Record of the day: John Cage, "Cheap imitation"

Record of the day: John Cage, “Cheap imitation”

John Cage
Cheap Imitation (Cd Cramps CRSCD 117)

As I write, it’s raining full force, and this immediately brought to mind a record where it is possible to listen (in addition to the musical performance) to the storm that occurred during the recording. Naturally, being a John Cage album, bad weather has become an integral part of the music itself and the American composer has left it intact in the work. For this master of twentieth-century music, in fact, everything could become music; the sounds of everyday life and the noises that surround us had no less value for him than the notes that he patiently laid out with the nib on the pentagram.

The liberating power of Cage’s music upon its appearance in Europe, in the second half of the 1950s, brought a healthy wind of anarchy within the structures created by the post-war avant-garde, introducing random elements into an atmosphere so closed in on itself that risk self-suffocation.

“Cheap Imitation” is a rewriting of “Socrates” for voice and piano by Erik Satie, a composer who Cage considered a point of reference throughout his life. After designing a transcription for two pianos of “Socrates” for the choreographer Merce Cunningham, Cage was denied permission by Satie’s publisher to transcribe the work and use it.
In this case the editorial obtuseness was exploited by Cage in a creative way; he decided to rewrite the entire “Socrates” by changing the pitches, choosing them randomly by throwing coins from the I Ching, the Chinese “Book of Changes”.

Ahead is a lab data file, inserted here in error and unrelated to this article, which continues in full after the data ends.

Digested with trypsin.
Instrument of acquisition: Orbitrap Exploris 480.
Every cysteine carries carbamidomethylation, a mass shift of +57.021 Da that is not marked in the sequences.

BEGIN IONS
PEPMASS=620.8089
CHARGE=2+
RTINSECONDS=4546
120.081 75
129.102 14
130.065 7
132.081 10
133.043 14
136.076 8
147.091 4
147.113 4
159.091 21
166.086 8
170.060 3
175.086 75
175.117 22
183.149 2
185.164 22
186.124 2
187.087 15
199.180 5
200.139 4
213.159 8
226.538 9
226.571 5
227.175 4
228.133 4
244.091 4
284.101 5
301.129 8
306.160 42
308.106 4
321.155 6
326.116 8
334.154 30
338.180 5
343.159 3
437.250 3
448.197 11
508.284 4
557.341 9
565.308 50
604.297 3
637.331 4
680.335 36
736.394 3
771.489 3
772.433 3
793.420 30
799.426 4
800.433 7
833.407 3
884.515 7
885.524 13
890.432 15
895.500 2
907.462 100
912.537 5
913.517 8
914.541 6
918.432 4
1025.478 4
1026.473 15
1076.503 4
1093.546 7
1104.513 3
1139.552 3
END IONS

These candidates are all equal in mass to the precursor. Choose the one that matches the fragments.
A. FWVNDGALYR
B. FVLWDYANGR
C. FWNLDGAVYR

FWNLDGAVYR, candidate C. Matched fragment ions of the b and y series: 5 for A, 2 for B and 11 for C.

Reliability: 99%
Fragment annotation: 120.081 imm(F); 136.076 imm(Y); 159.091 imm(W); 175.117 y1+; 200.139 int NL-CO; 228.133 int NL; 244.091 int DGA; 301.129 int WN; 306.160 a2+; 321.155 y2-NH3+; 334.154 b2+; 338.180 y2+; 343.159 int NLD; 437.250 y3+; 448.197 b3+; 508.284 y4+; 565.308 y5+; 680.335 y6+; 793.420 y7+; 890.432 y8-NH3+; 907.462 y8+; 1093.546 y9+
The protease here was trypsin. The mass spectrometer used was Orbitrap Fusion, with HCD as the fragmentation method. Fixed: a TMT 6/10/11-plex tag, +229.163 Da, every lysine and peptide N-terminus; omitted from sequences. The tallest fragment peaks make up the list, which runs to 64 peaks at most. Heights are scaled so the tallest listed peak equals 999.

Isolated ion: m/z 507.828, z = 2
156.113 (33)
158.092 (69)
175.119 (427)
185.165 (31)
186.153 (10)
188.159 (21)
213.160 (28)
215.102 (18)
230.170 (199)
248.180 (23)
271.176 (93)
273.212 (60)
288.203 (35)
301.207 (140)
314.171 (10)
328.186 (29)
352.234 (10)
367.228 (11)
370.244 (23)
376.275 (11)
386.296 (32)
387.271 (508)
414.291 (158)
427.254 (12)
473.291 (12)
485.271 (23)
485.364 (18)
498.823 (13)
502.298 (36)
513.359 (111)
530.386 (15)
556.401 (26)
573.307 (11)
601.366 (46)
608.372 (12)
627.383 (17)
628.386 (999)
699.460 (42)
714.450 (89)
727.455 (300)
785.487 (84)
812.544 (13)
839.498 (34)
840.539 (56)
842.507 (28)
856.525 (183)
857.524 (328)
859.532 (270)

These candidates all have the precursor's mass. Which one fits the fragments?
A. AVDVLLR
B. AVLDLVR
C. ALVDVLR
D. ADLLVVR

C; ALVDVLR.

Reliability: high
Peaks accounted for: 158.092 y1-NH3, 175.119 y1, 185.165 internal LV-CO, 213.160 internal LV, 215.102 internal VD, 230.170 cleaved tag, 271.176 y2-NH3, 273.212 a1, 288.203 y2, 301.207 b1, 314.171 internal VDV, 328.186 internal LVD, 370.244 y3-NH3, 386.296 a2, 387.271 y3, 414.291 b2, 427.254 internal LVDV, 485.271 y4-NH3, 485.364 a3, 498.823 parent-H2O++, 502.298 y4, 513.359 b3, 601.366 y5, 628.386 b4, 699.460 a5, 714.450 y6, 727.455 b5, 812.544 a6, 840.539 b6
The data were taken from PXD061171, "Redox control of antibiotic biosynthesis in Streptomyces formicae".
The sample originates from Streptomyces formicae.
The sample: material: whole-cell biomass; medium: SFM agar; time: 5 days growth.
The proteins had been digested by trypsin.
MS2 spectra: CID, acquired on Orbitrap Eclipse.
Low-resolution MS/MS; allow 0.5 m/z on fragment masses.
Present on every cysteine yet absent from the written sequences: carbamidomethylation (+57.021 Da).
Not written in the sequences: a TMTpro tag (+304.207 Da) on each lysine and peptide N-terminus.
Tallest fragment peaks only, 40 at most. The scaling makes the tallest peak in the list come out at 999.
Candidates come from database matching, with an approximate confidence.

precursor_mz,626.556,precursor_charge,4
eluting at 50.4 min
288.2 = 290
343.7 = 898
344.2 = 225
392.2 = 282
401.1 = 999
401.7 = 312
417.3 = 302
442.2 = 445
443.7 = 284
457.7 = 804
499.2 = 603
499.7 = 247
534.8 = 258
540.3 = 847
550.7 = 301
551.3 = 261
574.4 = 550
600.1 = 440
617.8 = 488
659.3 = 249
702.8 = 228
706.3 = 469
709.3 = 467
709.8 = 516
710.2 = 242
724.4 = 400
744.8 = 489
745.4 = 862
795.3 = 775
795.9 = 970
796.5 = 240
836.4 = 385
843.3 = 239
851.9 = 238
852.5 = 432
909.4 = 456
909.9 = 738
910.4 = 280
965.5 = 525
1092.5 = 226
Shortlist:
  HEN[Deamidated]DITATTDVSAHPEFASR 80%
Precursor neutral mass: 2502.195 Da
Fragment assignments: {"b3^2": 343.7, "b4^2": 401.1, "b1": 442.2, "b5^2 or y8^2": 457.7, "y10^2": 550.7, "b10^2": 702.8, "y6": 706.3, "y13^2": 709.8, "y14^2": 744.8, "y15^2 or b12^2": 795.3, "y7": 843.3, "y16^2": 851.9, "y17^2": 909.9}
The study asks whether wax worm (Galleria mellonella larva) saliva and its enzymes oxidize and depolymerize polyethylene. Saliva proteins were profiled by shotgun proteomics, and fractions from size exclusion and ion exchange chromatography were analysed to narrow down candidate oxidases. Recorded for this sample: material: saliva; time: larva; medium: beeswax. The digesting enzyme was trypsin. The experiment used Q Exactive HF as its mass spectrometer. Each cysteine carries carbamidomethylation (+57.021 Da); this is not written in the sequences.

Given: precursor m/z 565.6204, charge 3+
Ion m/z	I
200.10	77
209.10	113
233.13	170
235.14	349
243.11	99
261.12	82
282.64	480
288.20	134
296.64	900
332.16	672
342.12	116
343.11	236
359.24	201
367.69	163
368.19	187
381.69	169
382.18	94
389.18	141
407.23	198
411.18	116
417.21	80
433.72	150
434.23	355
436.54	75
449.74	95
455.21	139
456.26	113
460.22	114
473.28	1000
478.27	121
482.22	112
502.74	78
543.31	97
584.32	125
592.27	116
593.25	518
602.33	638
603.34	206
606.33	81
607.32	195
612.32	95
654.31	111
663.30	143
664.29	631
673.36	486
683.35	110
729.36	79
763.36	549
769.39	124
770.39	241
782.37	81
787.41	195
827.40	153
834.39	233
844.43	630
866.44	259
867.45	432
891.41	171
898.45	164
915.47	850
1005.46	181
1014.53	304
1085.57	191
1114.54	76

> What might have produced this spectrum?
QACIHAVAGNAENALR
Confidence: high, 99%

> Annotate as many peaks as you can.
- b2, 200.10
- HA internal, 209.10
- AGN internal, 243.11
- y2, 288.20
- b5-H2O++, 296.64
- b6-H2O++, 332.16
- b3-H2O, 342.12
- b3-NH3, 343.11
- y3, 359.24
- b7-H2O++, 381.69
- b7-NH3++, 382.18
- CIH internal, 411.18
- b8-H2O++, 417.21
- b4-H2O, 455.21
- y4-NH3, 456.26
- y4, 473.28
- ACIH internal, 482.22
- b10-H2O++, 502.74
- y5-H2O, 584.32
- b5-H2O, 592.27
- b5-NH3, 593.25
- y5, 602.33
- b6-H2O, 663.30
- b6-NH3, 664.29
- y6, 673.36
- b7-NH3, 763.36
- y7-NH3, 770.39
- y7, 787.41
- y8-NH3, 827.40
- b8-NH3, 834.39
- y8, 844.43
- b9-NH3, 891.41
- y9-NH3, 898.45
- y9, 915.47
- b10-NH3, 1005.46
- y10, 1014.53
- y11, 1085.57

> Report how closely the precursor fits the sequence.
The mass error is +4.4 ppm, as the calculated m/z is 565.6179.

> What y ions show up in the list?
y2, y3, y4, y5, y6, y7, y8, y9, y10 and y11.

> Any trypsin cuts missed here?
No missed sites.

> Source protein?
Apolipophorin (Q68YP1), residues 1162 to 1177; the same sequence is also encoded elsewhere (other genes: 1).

The final result was an authentic author’s cast that completely revisited the original structure of the work, projecting it into an even more naked and ascetic dimension; with his usual irony Cage titled the piece “Cheap Imitation”.

By reducing the original to a single line and drastically cutting the dynamics, Cage obtained a result with magnetic charm, which completely captivates the listener thanks to the purity obtained through this extreme stripping of the instrumental fabric.

The recording was made in a single day at Mills College in California using a very light, almost whispered piano touch, to which in the distance the thunder unleashed outside the recording room acts as a natural (and casual) counterpoint; the result is pure magic.

Carlo Boccadoro, composer and conductor, was born in Macerata in 1963. He lives and works in Milan. He collaborates with soloists and orchestras in different parts of the world. He is the author of numerous books on musical topics.

This text is taken from “Lunario della musica: A record for every day of the year” published by Einaudi, courtesy of the author and the publisher.